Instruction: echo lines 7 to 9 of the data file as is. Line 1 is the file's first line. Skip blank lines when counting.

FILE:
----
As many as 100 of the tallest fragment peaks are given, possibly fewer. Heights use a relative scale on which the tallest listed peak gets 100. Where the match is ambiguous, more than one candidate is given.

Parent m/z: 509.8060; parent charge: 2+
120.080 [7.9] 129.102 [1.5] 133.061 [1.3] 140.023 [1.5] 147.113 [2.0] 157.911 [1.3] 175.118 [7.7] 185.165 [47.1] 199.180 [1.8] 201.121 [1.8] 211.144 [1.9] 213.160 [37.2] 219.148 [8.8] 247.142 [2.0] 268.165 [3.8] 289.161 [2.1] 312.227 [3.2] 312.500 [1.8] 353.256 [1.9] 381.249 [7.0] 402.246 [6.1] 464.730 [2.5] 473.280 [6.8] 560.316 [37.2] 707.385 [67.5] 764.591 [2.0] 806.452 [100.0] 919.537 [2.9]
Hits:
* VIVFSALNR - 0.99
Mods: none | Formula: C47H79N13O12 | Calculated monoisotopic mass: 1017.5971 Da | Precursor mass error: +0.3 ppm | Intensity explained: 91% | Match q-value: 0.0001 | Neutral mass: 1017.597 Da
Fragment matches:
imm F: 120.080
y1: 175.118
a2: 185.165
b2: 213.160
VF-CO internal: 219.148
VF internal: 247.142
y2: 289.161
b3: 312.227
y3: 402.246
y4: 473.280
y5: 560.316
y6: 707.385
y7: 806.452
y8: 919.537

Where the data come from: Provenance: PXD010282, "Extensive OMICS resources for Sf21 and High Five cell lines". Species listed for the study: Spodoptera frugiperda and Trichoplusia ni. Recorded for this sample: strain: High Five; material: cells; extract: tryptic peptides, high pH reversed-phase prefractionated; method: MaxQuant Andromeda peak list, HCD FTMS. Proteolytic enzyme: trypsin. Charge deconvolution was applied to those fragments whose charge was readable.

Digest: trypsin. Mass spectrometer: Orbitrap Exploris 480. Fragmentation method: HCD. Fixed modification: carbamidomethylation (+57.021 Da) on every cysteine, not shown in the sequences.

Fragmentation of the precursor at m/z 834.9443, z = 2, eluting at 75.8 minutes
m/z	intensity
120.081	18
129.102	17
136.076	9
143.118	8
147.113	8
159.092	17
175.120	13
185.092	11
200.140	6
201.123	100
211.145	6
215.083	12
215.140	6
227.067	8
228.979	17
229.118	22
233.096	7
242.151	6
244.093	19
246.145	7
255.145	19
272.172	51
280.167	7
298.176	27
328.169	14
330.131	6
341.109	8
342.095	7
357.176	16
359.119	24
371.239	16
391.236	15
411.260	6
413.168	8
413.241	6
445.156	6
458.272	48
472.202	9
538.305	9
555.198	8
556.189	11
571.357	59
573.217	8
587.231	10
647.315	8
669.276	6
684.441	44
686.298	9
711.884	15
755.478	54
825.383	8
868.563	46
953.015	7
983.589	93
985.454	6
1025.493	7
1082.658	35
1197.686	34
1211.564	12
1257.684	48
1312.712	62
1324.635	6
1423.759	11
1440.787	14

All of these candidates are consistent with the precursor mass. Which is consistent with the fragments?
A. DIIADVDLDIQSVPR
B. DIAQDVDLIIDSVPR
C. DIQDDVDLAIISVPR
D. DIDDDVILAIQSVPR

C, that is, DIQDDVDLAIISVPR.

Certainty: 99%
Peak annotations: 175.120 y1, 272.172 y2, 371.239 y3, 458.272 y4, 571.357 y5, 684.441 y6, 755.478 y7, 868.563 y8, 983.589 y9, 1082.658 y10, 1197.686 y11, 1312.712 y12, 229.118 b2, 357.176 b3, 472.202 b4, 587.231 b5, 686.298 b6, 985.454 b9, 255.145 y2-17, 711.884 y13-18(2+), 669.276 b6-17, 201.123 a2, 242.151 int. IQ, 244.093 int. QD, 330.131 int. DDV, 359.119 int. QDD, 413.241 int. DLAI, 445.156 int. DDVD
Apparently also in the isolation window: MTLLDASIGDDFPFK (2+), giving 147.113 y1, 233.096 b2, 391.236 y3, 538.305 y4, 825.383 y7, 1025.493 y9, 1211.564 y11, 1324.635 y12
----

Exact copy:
Fragment matches:
imm F: 120.080
y1: 175.118